Suck it up Princess!” – Randy Couture
The human body is the most remarkable machine ever made. It is capable of incredible feats of strength and endurance, is remarkably resilient, and is adaptable to almost any climate and condition. The body of the human is far more adaptable and resilient than that of any other animal because of the mind’s incredible capacity to receive feedback from the body and make decisions on how to respond. What makes this amazing machine so adaptable is the mind body connection and our ability to decide whether to continue or not. While we all may not be able to become ultramarathon runners, climb Mount Everest, or even complete a 10K, we are all capable of far more than we believe.
Here are some examples of the upper limits of human endurance:
⦁ Rainer Predl, an ultra-marathoner from Austria, came up with an incredibly special challenge. He resolved to break the record of the highest mileage on a treadmill within a 7 day period. With 853.46 km, he managed to set a new world record. Predl ran 168 hours during that week while making do with just 15 hours of sleep. And, in case you’re wondering, that’s over 530 miles!
⦁ A special form of ultra marathon is the 24-hour run where participants run as far as possible in a 24 hour period The male world record is 188.6 miles, set by Yiannis Kouros. Mami Kudo holds the female record of 156.7. The mileage is accumulated by running consecutive laps over a flat, three quarters of a mile course.
⦁ Dennis Kimetto of Kenya was the first to beat the 2:03 hours, finishing the 26.2 mile Berlin Marathon in 2:02:57 hours. This breaks down to over 26 consecutive miles of just over forward a half minutes each!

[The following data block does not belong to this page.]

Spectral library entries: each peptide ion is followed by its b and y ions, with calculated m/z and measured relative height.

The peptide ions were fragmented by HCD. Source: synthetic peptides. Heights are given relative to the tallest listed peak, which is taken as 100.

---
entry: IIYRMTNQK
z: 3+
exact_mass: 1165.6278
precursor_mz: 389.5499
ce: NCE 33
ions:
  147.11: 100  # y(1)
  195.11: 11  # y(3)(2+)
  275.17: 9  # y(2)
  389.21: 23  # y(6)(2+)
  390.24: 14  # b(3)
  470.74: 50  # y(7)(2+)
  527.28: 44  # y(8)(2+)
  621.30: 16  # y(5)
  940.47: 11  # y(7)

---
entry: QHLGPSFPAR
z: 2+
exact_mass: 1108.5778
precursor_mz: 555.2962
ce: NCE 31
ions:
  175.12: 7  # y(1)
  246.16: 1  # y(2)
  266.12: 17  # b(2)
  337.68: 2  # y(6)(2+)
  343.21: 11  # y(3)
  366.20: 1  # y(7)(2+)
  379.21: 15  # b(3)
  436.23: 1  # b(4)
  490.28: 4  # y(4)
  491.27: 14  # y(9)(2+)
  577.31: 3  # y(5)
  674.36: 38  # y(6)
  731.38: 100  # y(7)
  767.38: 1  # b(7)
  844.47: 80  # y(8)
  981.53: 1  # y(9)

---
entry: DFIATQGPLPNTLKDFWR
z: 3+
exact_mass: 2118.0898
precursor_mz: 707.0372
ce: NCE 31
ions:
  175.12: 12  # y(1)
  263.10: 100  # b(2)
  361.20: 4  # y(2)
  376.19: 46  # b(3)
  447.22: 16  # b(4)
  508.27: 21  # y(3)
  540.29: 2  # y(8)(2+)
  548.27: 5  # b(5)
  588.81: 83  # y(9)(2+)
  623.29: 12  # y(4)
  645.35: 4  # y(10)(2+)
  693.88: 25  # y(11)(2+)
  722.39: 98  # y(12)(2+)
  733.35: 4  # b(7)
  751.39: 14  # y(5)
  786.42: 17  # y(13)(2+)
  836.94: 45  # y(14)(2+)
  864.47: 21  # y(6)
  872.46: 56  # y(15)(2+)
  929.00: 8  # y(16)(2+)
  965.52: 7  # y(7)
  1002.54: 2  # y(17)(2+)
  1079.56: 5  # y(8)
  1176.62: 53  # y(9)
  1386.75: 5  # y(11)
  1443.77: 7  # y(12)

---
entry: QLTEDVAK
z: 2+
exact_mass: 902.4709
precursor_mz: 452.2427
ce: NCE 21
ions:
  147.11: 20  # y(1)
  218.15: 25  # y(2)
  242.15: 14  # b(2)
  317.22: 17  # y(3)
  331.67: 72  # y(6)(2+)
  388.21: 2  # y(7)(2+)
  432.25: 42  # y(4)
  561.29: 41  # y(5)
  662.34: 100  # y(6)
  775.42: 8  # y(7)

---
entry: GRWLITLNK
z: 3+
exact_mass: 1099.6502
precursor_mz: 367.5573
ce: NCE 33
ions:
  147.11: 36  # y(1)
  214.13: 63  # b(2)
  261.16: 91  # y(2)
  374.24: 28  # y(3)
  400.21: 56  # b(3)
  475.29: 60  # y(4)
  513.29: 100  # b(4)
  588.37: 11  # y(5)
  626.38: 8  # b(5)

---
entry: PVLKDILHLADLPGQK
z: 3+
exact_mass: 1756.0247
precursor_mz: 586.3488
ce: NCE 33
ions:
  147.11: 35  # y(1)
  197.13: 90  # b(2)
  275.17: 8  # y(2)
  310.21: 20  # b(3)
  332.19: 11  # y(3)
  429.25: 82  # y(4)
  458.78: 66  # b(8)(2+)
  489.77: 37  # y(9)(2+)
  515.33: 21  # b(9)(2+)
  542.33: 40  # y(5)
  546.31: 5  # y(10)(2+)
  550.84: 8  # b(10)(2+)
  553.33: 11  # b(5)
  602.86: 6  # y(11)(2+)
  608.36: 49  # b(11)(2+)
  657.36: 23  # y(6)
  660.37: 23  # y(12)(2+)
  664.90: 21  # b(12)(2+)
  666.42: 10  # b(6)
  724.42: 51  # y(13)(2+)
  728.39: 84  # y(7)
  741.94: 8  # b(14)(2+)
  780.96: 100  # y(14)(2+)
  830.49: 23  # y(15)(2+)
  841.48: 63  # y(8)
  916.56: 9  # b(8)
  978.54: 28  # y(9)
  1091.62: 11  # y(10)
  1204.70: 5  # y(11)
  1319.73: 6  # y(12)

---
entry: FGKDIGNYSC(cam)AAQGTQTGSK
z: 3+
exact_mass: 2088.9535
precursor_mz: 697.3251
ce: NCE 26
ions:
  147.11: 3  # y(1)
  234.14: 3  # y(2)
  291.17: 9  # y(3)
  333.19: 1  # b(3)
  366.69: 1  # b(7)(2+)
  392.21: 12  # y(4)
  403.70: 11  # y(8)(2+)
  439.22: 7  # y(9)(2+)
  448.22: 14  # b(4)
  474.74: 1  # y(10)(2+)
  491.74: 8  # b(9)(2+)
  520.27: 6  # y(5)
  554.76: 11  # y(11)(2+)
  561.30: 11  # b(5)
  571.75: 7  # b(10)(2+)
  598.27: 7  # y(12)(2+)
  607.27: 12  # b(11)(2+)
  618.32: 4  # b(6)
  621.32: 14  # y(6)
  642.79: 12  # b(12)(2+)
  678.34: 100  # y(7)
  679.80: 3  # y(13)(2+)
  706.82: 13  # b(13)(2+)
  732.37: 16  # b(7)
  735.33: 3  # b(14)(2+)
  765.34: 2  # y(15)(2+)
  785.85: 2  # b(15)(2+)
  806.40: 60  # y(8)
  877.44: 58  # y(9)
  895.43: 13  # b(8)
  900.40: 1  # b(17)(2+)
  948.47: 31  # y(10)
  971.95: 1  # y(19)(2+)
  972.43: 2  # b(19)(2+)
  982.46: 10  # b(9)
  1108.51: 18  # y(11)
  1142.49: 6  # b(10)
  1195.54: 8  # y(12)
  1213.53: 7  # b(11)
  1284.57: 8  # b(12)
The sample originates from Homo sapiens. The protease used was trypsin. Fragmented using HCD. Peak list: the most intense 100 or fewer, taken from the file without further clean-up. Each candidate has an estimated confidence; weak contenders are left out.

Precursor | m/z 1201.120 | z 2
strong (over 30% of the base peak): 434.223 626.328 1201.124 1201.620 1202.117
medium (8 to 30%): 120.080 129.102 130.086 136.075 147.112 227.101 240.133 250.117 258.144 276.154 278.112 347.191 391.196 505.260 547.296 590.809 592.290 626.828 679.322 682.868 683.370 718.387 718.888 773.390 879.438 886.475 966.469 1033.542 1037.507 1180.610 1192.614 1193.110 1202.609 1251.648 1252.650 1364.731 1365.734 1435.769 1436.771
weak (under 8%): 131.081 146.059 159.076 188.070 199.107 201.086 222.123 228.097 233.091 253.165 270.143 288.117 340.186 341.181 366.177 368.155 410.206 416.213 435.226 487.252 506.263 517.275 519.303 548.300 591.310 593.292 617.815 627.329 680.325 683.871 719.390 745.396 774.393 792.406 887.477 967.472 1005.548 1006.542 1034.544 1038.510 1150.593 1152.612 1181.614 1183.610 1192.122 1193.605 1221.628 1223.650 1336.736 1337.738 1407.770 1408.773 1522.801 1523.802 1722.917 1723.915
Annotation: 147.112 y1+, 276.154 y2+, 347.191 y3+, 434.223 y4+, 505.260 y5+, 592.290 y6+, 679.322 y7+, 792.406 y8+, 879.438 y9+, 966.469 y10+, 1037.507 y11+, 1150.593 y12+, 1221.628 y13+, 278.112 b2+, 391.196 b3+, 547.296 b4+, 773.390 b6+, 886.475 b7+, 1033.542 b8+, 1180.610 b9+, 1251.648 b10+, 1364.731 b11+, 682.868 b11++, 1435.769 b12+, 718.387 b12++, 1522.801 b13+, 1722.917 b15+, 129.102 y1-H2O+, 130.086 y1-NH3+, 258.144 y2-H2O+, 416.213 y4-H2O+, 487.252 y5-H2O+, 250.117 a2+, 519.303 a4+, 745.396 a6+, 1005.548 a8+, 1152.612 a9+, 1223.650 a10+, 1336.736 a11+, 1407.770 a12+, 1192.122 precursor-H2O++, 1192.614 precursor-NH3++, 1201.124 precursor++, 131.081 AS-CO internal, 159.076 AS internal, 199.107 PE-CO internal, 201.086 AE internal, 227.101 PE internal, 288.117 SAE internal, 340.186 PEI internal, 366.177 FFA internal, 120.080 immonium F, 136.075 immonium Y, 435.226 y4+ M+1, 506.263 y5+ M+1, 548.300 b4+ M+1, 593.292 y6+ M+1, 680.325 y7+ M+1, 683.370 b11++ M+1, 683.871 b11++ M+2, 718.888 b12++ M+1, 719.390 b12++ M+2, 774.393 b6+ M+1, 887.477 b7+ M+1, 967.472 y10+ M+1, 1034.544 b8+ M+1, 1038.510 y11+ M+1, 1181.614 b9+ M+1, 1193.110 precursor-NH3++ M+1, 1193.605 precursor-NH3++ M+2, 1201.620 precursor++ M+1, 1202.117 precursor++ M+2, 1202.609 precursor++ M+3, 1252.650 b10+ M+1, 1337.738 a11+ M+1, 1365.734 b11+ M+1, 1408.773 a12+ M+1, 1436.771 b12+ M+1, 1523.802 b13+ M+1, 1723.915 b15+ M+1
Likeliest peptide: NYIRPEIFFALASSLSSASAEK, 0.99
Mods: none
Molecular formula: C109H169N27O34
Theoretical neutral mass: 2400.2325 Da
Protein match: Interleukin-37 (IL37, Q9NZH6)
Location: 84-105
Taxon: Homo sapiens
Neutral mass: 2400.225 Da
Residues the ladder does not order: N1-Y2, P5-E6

⦁ Wim Hof, a Dutch endurance athlete who is commonly referred to as “The Iceman,” completed a 26.2 mile marathon north of the Arctic circle wearing nothing but a pair of sandals and gym shorts. He’s also climbed 19,000 foot Mount Kilimanjaro in less than two days while wearing gym shorts as well as completing a full marathon in the Namib Desert-without any liquids.
Scientists have studied what separates these endurance athletes from their athletic peers as well as the rest of us mere mortals. What makes them different is not just their physiology, but the way that they process physical discomfort. They innately know that fatigue is a mental perception way before it becomes physical.
“Fatigue makes cowards of us all.”-Vince Lombardi
The human body is designed to survive. Fatigue, at least in its initial stages, is a warning that things might get worse and that continued effort could result in damage to the body. It allows doubt to enter the mind, is accompanied by negative self talk and and an “I can’t do this” mindset which results in a person quitting prematurely. It serves a protective purpose and the act of quitting at that point in time insures that the physical body will be protected from damage. Simply put, we get scared because it hurts, so we quit. The body usually quickly recovers and a second layer of doubt sets in. We begin to question our decision to quit in a “woulda, coulda, shoulda” manner which is usually accompanied by a layer of regret.